Posts filed under Significance (14)

April 4, 2014

Thomas Lumley’s latest Listener column

…”One of the problems in developing drugs is detecting serious side effects. People who need medication tend to be unwell, so it’s hard to find a reliable comparison. That’s why the roughly threefold increase in heart-attack risk among Vioxx users took so long to be detected …”

Read his column, Faulty Powers, here.

November 27, 2013

Interpretive tips for understanding science

From David Spiegelhalter, William Sutherland, and Mark Burgman, twenty (mostly statistical) tips for interpreting scientific findings

To this end, we suggest 20 concepts that should be part of the education of civil servants, politicians, policy advisers and journalists — and anyone else who may have to interact with science or scientists. Politicians with a healthy scepticism of scientific advocates might simply prefer to arm themselves with this critical set of knowledge.

A few of the tips, without their detailed explication:

  • Differences and chance cause variation
  • No measurement is exact
  • Bigger is usually better for sample size
  • Controls are important
  • Beware the base-rate fallacy
  • Feelings influence risk perception
November 19, 2013

Tune in, turn on, drop out?

From online site Games and Learning

A massive study of some 11,000 youngsters in Britain has found that playing video games, even as early as five years old, does not lead to later behavior problems.

This is real research, looking at changes over time in a large number of children and it does find that the associations between ‘screen time’ and later behaviour problems are weak. On the other hand, the research paper concludes

 Watching TV for 3 h or more at 5 years predicted a 0.13 point increase (95% CI 0.03 to 0.24) in conduct problems by 7 years, compared with watching for under an hour, but playing electronic games was not associated with conduct problems.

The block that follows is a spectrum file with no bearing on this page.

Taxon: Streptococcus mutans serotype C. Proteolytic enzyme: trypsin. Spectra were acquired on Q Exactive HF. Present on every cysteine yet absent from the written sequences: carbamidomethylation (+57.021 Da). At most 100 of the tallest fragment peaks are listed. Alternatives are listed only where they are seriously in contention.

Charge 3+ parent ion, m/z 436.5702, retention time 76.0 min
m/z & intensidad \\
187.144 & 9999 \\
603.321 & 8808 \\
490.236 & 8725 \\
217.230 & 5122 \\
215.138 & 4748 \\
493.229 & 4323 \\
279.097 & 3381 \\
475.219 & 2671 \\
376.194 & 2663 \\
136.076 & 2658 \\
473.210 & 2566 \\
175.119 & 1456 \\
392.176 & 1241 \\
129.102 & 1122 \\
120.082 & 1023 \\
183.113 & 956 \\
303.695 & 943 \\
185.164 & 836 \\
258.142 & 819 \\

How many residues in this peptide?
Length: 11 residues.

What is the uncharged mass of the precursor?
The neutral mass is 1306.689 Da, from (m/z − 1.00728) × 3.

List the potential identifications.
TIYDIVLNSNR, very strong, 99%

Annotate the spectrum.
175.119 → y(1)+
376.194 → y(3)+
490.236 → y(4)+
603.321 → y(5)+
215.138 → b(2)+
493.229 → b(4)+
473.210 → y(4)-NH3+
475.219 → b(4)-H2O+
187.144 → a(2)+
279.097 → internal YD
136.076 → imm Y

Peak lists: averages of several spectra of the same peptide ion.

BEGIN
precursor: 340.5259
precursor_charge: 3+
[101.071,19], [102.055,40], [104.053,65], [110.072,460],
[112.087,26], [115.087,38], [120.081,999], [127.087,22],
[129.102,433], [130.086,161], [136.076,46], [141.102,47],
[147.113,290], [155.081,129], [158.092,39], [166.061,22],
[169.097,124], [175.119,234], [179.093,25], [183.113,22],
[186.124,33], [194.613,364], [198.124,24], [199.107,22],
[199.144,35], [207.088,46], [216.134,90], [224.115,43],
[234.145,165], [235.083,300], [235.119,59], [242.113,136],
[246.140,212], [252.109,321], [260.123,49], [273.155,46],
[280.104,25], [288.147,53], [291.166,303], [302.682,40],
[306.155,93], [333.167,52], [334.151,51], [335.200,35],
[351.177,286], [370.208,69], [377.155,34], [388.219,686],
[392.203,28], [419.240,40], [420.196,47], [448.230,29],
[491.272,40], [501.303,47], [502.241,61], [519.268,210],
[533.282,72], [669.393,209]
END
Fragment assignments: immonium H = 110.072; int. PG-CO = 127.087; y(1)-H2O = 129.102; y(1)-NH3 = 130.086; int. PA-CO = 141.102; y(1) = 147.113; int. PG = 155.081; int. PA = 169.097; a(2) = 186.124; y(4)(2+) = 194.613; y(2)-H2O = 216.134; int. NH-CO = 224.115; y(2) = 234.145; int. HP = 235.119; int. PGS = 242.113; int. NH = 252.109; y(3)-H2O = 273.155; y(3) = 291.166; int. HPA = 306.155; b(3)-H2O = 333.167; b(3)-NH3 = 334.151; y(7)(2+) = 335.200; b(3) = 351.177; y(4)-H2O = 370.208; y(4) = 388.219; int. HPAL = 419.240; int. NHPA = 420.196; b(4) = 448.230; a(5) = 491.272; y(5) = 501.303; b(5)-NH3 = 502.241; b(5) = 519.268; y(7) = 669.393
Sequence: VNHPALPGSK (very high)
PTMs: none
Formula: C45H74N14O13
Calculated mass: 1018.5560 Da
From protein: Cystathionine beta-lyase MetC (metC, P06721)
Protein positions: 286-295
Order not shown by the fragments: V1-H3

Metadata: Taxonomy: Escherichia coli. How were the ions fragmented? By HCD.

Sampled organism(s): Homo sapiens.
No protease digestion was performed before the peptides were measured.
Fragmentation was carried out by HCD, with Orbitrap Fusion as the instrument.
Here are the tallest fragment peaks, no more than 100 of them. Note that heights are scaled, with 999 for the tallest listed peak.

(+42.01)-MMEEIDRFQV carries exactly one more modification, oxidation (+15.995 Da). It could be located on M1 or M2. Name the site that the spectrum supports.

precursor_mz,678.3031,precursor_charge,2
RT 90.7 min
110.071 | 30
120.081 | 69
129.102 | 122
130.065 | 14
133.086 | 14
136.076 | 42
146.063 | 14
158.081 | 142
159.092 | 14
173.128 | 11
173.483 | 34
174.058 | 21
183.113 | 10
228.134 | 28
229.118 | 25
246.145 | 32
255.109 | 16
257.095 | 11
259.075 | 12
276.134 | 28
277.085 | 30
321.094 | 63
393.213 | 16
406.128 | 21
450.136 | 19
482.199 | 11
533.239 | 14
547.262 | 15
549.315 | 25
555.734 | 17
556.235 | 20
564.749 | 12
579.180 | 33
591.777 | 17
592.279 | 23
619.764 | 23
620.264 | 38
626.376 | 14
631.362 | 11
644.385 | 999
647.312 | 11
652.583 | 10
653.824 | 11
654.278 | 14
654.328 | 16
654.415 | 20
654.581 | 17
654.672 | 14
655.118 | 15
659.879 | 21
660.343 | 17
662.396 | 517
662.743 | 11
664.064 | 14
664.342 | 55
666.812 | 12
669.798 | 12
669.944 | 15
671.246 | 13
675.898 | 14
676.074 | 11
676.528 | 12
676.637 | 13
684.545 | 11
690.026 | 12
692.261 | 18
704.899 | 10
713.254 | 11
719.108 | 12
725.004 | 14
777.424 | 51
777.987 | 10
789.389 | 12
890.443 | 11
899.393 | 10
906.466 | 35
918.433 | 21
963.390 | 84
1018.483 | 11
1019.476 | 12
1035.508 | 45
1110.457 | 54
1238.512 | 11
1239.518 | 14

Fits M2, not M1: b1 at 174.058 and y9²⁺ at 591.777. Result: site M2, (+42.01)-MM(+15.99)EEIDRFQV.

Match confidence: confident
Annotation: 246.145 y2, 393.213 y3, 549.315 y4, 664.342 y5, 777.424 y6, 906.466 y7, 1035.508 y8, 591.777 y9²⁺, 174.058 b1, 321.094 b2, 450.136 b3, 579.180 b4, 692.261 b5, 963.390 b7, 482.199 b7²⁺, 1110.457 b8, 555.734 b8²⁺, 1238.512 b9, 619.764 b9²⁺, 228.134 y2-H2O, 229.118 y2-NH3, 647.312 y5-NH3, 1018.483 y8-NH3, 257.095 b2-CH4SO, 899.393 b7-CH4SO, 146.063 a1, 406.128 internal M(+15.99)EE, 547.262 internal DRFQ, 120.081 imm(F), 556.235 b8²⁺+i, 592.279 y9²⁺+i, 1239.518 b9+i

When you see “was not associated”, you need to look carefully: are they claiming evidence of absence or just weakness of evidence. Here are the estimates in a graphical form, comparing changes in a 10-point questionnaire about conduct.

video

 

The data largely rule out average differences as big as half a point, so this study does provide evidence there isn’t a big impact (in the UK). However, it’s pretty clear from the graph that the data don’t provide any real support for a difference between TV and videogames.  The estimates for TV are more precise, and for that reason the TV estimate is ‘statistically significant’ and the videogames one isn’t, but that’s not evidence of difference.

It’s also interesting  that there’s mild support in the data for ‘None’ being worse than a small amount. Here the precision is higher for the videogame estimate, because there are very few children who watch no TV (<2%).

June 27, 2013

Making sense of uncertainty

Sense about Science (a British charity whose name, unusually, is actually accurate) have just launched a publication “Making Sense of Uncertainty”, following their previous guides for the public and journalists that cover screening, medical tests, chemical stories, statistics, and radiation.

Researchers in climate science, disease modelling, epidemiology, weather forecasting and natural hazard prediction say that we should be relieved when scientists describe the uncertainties in their work. It doesn’t necessarily mean that we cannot make decisions – we might well have ‘operational knowledge’ – but it does mean that there is greater confidence about what is known and unknown.
Launching a guide to Making Sense of Uncertainty at the World Conference of Science Journalists today, researchers working in some of the most significant, cutting edge fields say that if policy makers and the public are discouraged by the existence of uncertainty, we miss out on important discussions about the development of new drugs, taking action to mitigate the impact of natural hazards, how to respond to the changing climate and to pandemic threats.
Interrogated with the question ‘But are you certain?’, they say, they have ended up sounding defensive or as though their results are not meaningful. Instead we need to embrace uncertainty, especially when trying to understand more about complex systems, and ask about operational knowledge: ‘What do we need to know to make a decision? And do we know it?’ 

Guide to reporting clinical trials